Bob quotes Ellen Kelleher from McConnell's advertising agency as saying "the Mammy is the engine that drives most fast moving consumer goods markets". And the TV personality with the most "mammy" appeal? Pat Kenny, she said.

Well, as far as I'm concerned, the mammies can have him.



Mary O'Rourke

Speaking of mammies.

In contemplating the cultural mid-Atlantic limbo into which commercial forces have landed us, in particular through the targeting of women shoppers, Bob wonders:
When will the empowerment of women result in a rage at the exploitation of their hitherto harmless pleasure in shopping? Never, if one can judge by the effusion of another powerful female, our enterprising Minister Mary O'Rourke, who uses the word "deregulation" as if it were "abracadabra", a magic panacea for all our ills. If she were a gardener, she would know that a deregulated garden, left to itself, will encourage only weeds to flourish.


Bono
Many years ago the singer Bono got his secretary to ask me to meet him after my Atlantean films showed the connection between Ireland and North Africa. My children heard me mentioning the name and went into hysterics. This was odd because I had hardly heard of the performer and was certainly not familiar with his work. I went out and bought a cassette but could make neither head nor tail of the lyrics. All I could hear was a disco beat. It transpired that Bono thought my theories might explain his own extraordinary vocal talents and had even passed the word on to Bob Dylan - with whose music at least I was familiar. That is the gist of what I learned during a long monologue from the young man in the Great Southern Hotel in Galway. His young wife was very nice. I learned that her name was Ali, and she later did good work with the Chernobyl children, as did her husband. I have still not taken to his music, but at least my children got his autograph.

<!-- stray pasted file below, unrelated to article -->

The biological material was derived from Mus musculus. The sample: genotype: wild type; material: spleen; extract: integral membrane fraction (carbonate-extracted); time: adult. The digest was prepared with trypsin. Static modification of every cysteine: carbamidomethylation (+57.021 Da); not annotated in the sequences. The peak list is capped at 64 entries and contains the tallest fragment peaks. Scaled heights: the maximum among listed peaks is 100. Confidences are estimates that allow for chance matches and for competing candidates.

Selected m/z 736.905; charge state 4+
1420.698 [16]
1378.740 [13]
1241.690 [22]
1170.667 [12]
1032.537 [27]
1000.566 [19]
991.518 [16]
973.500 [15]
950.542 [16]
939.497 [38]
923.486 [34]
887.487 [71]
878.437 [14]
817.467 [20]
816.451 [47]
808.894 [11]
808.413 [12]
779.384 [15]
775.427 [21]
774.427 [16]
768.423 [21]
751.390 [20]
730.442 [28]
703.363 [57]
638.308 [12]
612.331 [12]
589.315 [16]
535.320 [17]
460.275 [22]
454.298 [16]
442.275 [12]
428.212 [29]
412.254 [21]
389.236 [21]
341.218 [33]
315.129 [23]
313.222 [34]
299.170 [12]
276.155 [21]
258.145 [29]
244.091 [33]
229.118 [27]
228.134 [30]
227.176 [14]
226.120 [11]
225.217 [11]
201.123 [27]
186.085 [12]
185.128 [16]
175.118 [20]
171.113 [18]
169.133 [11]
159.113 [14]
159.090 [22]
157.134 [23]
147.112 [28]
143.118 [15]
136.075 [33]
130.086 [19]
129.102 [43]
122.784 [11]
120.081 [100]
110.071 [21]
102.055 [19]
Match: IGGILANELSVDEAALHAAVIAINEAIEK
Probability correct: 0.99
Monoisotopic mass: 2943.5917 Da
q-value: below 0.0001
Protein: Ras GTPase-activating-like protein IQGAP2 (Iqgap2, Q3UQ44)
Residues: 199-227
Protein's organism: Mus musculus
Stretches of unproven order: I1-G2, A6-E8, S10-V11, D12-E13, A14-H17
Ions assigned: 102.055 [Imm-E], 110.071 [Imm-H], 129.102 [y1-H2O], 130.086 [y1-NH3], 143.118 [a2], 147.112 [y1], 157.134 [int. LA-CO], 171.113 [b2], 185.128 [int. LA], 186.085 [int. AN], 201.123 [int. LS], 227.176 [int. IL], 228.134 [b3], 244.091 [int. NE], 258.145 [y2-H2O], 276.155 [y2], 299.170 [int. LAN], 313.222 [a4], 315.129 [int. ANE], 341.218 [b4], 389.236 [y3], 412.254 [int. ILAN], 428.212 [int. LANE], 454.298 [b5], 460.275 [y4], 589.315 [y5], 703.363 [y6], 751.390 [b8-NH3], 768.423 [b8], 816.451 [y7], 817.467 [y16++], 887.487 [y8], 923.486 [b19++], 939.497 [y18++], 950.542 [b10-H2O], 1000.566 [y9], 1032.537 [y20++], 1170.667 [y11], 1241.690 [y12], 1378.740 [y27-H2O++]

I think I'll leave it there. I've gone on long enough. Read the book, it's a revelation and still relevant some sixteen years after its publication.